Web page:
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Old 07-29-2016, 09:46 PM   #11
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Found enjoying itself on purple coneflower and rudbeckia this morning--greener than any bee I have ever seen. Is this a bee mimic of some kind?
Handsome little fella! We have them here and they seem to adore purple prairie clover, when it's in bloom.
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Old 07-29-2016, 10:47 PM   #12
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I have them in my garden, but have never noticed the stinging or biting. There are so many kinds of native bees that you never see unless you really look closely.
This is my experience too. And certain plants seem to be particular favorites. From my gardens, mountain mint has been a big hit, also tall rattlesnake root, summersweet, virginia sweetspire and black snakeroot. But sweat bees seem to be generalists and visit many kinds of accessible blooms. And they seem, as much as any pollinator, to really appreciate late season pollen sources, like the rattlesnake root, asters, goldenrod, etc.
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Old 08-01-2016, 08:35 AM   #13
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Sweat bees are really pretty. They really like my woodson milkweed flowers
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Old 08-02-2016, 06:07 AM   #14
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Now that I am looking for them, I am finding them on most of our pollinator plants. We also have quite a few of the Great Black Wasp this year, about which I have learned an interesting tidbit of information. Like some other wasps, they paralyze prey for their larvae, but house sparrows and catbirds sometimes make off with the prey before the wasp can get it to her nest. Given that we seem to have plenty of all of the above in our little corner of the world, we seem to have quite the food web going on.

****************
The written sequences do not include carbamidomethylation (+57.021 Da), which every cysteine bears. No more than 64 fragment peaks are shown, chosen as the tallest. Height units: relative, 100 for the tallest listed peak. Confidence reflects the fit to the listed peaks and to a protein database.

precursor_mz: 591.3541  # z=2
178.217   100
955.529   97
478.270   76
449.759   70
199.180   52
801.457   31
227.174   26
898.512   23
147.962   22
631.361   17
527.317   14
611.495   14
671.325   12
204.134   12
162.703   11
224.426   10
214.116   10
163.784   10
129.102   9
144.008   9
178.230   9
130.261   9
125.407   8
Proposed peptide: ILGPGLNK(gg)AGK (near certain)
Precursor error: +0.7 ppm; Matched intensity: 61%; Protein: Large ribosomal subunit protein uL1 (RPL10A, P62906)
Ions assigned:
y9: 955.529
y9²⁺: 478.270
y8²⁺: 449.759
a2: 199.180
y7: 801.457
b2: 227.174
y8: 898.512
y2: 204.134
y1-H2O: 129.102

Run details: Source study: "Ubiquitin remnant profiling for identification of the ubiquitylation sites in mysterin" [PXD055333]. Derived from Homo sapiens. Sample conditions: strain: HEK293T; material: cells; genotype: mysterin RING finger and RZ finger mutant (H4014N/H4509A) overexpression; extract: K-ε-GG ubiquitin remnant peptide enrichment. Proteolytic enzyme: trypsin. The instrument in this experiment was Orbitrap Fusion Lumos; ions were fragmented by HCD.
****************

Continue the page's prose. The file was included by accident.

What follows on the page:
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Old 08-02-2016, 06:32 AM   #15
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Often along with sweat bees, one may see small wasps and hover (tachinid) flies.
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Old 08-02-2016, 07:16 AM   #16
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Originally Posted by Rebek56 View Post
Now that I am looking for them, I am finding them on most of our pollinator plants. We also have quite a few of the Great Black Wasp this year, about which I have learned an interesting tidbit of information. Like some other wasps, they paralyze prey for their larvae, but house sparrows and catbirds sometimes make off with the prey before the wasp can get it to her nest. Given that we seem to have plenty of all of the above in our little corner of the world, we seem to have quite the food web going on.
I enjoy seeing a variety of wasps...but it is disturbing to think of the fate of the paralyzed larvae.

Congratulations on your complex food web.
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Old 08-20-2016, 04:58 PM   #17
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Great black wasps particularly like my hoary mountain mint. When it starts to bloom I can count on seeing a handful of them at any time I look. I have noticed that particular wasps and bees favor specific species of flower very consistently.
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Old 08-20-2016, 08:27 PM   #18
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I have noticed that particular wasps and bees favor specific species of flower very consistently.
That is another reason that I love welcoming nature to our yards; we can notice patterns and behaviors that we'd never know about only seeing a species in passing.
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